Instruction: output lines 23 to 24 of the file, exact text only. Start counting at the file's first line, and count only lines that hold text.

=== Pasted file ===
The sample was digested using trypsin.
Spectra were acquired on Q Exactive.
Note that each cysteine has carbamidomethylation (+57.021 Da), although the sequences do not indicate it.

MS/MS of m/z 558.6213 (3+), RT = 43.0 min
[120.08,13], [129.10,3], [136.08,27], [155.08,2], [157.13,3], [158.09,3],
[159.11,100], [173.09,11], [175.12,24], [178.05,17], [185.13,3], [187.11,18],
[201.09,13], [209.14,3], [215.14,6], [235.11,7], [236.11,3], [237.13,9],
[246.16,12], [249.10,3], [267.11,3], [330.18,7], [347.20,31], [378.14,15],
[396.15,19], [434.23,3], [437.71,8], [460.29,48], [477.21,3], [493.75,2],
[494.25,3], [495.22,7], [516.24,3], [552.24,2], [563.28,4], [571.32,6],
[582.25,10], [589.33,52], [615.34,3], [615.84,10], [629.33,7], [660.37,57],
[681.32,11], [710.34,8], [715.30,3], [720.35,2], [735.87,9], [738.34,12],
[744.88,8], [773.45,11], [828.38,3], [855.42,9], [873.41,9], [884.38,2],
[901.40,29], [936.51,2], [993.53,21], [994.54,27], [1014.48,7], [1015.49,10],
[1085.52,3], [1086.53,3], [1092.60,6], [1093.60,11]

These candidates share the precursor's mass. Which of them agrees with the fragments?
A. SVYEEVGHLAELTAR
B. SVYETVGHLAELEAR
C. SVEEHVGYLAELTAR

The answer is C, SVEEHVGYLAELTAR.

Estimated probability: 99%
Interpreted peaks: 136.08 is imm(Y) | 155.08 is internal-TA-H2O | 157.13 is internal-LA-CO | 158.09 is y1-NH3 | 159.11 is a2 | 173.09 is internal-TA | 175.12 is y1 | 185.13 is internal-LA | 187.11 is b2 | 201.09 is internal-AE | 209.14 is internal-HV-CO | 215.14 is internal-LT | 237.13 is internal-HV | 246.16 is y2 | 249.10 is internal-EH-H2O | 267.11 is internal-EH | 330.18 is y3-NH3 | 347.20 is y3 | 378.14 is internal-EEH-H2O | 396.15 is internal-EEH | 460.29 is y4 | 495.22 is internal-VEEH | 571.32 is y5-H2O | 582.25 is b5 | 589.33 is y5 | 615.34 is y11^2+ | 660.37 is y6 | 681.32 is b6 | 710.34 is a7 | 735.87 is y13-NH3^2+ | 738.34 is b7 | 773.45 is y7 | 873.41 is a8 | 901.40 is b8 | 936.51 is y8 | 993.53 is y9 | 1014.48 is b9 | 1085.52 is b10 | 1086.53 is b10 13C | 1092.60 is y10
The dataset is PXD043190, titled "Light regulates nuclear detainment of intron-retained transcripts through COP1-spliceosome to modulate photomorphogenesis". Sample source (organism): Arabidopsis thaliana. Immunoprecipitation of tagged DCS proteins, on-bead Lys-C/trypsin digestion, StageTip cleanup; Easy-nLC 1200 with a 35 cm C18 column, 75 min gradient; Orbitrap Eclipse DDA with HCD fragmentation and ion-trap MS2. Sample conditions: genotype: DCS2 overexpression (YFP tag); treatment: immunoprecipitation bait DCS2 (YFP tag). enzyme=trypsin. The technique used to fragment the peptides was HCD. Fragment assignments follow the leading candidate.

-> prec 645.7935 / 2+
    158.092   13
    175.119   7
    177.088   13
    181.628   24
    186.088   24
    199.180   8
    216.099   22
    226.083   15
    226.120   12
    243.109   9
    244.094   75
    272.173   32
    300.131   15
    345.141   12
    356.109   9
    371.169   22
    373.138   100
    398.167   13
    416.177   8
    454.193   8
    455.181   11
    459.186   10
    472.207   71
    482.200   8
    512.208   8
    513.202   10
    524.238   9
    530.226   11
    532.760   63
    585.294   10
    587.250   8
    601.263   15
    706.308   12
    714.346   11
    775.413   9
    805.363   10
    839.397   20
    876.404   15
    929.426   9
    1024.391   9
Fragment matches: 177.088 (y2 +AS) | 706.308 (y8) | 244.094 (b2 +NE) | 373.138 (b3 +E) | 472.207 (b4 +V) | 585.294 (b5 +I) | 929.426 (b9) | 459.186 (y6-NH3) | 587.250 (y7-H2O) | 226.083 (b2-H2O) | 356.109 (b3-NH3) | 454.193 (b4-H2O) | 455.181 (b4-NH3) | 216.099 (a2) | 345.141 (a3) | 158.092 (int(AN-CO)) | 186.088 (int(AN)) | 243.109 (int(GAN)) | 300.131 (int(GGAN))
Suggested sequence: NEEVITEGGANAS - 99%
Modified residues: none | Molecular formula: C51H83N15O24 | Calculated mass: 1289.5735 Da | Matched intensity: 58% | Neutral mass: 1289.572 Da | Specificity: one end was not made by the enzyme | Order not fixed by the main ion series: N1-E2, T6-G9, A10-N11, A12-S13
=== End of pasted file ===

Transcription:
The dataset is PXD043190, titled "Light regulates nuclear detainment of intron-retained transcripts through COP1-spliceosome to modulate photomorphogenesis". Sample source (organism): Arabidopsis thaliana. Immunoprecipitation of tagged DCS proteins, on-bead Lys-C/trypsin digestion, StageTip cleanup; Easy-nLC 1200 with a 35 cm C18 column, 75 min gradient; Orbitrap Eclipse DDA with HCD fragmentation and ion-trap MS2. Sample conditions: genotype: DCS2 overexpression (YFP tag); treatment: immunoprecipitation bait DCS2 (YFP tag). enzyme=trypsin. The technique used to fragment the peptides was HCD. Fragment assignments follow the leading candidate.

-> prec 645.7935 / 2+